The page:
Your Windows installation uses so-called "dynamic" disks (aka the Logical Disk Manager, or LDM). This is extremely important, because Ubuntu doesn't support installation to or booting from an LDM disk, and any attempt to manipulate your current partition table is LIKELY TO CAUSE DIFFICULT-TO-REPAIR DATA LOSS!
Chances are you got into this mess by trying to create the Linux partition using the Windows tools. On an MBR disk, when you try to expand the number of partitions beyond 4, the Windows partitioning tools will convert the disk from a straight-up MBR system to MBR with LDM atop that. This is convenient for Windows-only installations, but it's very very bad for dual-booting Windows with just about anything else.
Fortunately, there are tools that can help you, such as EaseUS Partition Manager and the AOMEI Dynamic Disk Converter. Note that I've never used these tools myself, so I can't comment on them except to say that I know they exist. If possible, I recommend using these tools to convert all five of the partitions you have now to "basic" (non-LDM) form, then delete the one you created for use by Ubuntu.
The reason for this is that, even when you remove the partition you created for Ubuntu, you'll have four partitions. The reason the Windows tools use dynamic disks when you go above that number is that MBR supports a maximum of four primary partitions. Most OSes use logical partitions to go beyond the 4-primary-partition limit, but these require the presence of a special type of primary partition known as an extended partition. If you delete the to-be-Ubuntu partition and then convert to basic form, the tool is likely to turn all four of your partitions into primary partitions, leaving no room for the extended partition Ubuntu will need. If you can convert all five partitions, though, the conversion tool should create an extended partition and convert two partitions (probably your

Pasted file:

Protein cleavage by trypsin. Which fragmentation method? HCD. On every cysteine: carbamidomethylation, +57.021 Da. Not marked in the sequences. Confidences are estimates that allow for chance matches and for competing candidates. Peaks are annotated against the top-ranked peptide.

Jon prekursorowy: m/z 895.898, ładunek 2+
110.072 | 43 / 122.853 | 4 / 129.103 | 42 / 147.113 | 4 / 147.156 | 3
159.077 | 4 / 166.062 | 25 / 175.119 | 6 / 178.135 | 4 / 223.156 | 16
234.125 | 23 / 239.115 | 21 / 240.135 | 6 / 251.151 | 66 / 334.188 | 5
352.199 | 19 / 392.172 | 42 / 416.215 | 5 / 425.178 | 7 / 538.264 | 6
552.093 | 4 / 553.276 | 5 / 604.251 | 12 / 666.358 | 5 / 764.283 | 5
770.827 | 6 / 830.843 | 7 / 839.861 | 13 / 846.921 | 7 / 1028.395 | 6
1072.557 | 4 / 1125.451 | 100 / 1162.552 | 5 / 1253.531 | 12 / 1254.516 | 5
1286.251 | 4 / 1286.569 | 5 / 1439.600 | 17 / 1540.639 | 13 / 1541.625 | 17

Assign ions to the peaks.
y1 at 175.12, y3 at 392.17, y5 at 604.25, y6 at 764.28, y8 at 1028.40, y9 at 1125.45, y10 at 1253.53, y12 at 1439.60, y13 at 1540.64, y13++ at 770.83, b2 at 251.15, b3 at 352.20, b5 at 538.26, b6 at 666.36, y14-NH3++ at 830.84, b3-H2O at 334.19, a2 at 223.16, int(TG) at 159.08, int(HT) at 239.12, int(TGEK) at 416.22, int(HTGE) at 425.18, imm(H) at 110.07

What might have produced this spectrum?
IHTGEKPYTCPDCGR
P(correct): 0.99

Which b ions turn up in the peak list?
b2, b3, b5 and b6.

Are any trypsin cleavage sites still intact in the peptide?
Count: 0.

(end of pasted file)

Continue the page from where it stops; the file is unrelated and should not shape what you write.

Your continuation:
E: and the to-be-Ubuntu partition) into logical partitions. If the conversion tool refuses to convert more than four partitions, you can delete the to-be-Ubuntu partition, convert the remaining four partitions, and use my FixParts program to convert the final primary partition to logical form; however, you may need to use something else to slightly resize the partition that comes before the to-be-logical partition to make room for the extra data structures that logical partitions require.
Once you convert the disk from dynamic to "basic," you can install Ubuntu. The Ubuntu installer provides options to let you use free space on the disk or to install alongside Windows; or you can use the (poorly-named, IMHO) "something else" option to partition the disk manually within the installer.